Hello! I love your post on this! I was given tree stumps because my family knows I love DIY projects and theyre perfect for this stump table. I’m creating mine for outdoor use & I would like to know the sealant you used to create that natural look? I’m not staining mine either so I want the finish product to be similar to yours. Thanks in advance 🙂
Hi Clarissa! Thank you so much. I used a satin finish Varathane (as noted and photographed in the post — check out the ‘What You’ll Need’ section). Best of luck with your project!
Hi Justine – thank you for this helpful tutorial! I have secured two stumps from a freshly cut Ponderosa Pine tree and have already removed the bark. I’m a bit pressed for time (need the table in ~2.5 weeks) and was hoping to speed up the drying process by putting the stumps outside in the sun. It is 30+ degree celsius weather here (and a desert climate), so I figured it would be quicker than if I dried it in the garage. How can I tell if the stumps are dry enough to begin the sanding/staining process? Is the only drawback of drying the stump quickly that it will develop cracks? Would that effect the aesthetics of the tables severely? Thank you in advance!
Hi Lauren! You are very welcome — I’m glad you found this post helpful. To answer you questions:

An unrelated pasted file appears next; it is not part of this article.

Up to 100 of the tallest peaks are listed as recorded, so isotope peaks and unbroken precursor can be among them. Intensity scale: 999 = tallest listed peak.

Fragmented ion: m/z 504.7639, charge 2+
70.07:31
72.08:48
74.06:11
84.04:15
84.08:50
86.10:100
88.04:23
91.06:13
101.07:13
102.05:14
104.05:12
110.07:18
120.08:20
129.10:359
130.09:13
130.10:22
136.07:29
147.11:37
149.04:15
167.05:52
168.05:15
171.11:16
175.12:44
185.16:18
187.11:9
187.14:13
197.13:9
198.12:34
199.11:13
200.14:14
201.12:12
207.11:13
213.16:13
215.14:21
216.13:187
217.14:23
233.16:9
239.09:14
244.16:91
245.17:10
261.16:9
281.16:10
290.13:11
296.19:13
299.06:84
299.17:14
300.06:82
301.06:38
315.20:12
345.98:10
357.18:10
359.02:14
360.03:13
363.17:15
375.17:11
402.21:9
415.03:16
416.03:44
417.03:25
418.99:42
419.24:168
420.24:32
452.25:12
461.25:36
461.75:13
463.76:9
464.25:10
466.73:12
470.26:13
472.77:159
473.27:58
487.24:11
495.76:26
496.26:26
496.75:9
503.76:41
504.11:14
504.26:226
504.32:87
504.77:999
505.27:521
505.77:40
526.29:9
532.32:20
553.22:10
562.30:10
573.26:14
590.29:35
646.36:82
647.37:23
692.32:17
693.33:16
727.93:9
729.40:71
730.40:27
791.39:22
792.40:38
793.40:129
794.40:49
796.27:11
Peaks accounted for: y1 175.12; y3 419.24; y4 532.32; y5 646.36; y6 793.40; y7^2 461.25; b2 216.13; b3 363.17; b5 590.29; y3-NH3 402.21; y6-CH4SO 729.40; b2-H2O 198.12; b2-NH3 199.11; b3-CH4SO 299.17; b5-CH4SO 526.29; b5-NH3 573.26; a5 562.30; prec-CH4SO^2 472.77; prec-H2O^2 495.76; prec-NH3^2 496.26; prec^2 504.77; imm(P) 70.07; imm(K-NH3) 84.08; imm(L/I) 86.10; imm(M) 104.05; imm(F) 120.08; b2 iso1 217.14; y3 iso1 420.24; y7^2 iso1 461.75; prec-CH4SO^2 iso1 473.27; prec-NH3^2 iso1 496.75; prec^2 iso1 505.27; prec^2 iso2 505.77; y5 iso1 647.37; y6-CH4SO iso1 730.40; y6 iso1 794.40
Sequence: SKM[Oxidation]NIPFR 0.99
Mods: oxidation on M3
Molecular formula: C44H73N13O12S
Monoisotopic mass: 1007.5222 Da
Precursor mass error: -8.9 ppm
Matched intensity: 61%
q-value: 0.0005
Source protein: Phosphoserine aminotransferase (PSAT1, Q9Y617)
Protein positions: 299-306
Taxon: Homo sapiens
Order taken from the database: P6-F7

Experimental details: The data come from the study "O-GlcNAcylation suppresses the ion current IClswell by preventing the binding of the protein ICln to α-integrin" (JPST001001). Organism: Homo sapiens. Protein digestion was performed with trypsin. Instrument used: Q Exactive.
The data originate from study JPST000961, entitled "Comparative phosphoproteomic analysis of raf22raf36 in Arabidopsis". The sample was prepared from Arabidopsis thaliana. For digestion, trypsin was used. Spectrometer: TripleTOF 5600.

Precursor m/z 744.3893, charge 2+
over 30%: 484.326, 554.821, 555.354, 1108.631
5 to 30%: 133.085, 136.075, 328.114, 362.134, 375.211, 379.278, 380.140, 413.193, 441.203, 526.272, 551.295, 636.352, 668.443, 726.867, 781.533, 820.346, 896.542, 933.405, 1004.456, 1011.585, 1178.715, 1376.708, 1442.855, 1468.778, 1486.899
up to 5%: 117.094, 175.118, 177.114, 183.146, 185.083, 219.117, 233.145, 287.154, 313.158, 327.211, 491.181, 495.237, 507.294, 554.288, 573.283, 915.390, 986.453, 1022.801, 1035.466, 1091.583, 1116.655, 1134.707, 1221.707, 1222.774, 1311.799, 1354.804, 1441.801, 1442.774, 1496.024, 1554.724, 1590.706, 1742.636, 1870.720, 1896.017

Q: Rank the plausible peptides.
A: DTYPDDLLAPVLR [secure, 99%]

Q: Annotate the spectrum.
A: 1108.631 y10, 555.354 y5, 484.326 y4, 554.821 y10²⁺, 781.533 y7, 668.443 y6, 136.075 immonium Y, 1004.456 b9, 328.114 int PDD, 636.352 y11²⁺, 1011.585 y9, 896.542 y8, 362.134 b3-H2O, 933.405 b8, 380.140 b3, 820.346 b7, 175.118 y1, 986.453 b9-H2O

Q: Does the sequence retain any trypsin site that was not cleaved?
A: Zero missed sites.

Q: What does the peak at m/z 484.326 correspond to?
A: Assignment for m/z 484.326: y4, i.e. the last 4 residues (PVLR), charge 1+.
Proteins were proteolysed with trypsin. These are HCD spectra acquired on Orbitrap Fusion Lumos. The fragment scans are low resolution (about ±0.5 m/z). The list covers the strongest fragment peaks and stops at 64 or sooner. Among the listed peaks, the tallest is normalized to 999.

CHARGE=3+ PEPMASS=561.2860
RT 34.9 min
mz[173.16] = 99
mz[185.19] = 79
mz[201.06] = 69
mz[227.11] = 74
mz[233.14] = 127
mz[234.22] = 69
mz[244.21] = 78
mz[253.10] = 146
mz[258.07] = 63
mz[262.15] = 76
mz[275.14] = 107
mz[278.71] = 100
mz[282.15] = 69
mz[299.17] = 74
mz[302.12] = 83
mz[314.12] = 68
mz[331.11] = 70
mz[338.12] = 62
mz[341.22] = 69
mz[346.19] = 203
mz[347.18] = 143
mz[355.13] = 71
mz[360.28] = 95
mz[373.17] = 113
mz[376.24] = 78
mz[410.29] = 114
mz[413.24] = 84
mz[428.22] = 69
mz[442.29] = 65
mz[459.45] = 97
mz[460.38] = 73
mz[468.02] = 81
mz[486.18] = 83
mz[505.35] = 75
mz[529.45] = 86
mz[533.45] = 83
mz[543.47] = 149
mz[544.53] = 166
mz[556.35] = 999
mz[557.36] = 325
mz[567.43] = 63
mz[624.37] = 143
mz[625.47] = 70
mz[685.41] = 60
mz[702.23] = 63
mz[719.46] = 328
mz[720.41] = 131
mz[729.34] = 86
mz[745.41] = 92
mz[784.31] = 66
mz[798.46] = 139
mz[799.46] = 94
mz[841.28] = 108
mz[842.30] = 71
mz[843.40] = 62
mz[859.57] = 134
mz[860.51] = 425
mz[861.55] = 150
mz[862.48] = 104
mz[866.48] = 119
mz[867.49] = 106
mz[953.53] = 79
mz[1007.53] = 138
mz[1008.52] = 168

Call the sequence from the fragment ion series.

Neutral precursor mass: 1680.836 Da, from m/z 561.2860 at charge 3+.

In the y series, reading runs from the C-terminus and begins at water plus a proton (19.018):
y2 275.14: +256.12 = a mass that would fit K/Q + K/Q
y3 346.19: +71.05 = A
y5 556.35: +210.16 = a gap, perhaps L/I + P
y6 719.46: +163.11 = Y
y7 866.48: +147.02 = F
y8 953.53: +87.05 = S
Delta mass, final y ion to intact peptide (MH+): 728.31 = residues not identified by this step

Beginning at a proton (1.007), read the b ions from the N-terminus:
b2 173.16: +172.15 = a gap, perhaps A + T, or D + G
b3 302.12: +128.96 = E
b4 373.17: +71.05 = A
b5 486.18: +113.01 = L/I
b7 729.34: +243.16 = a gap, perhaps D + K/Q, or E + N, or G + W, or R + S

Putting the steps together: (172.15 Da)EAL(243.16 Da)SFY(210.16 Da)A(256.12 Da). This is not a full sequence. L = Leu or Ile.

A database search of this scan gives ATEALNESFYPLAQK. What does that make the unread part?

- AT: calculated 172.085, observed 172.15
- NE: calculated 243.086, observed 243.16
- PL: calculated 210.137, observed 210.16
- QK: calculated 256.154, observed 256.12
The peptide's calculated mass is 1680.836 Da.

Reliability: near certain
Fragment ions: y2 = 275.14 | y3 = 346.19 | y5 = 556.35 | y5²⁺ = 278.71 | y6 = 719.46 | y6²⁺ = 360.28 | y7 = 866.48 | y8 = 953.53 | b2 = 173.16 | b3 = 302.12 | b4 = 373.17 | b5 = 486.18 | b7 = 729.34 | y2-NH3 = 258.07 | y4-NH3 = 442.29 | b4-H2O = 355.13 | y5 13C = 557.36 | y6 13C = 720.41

1) How can I tell if the stumps are dry enough to begin the sanding/staining process?
For us, the bark fell away easily from the stump for the most part — that’s how we knew it was ready to begin finishing. However, if you’ve already removed the bark and it was fairly easy to remove, that’s a good sign!
2) Is the only drawback of drying the stump quickly that it will develop cracks?
I can’t say for sure as ours dried out inside a garage, however, cracks will inevitably develop as the stump dries out. It seems to me that drying out in a hot climate would increase the chances of cracking, but it also depends where the tree came from and the type of environment it’s used to. As I mentioned, I personally love the crack in our stump — most of the ones you purchase premade have cracks as well.
Sounds like your stumps may be dry enough to stain — but the only surefire way is to finish one and see how it goes. The risks of finishing one that isn’t dry enough is that you’ll trap moisture inside the stump and it will begin to grow mildew on the bottom if left untreated. It’s ultimately up to you if that’s a risk you’re willing to take! I’d recommend letting them dry outdoors foras long as possible before you begin finishing, as it’s only a weekend project. If it were me I’d leave them for the additional 2 weeks you have and use the .5 to complete my finishing!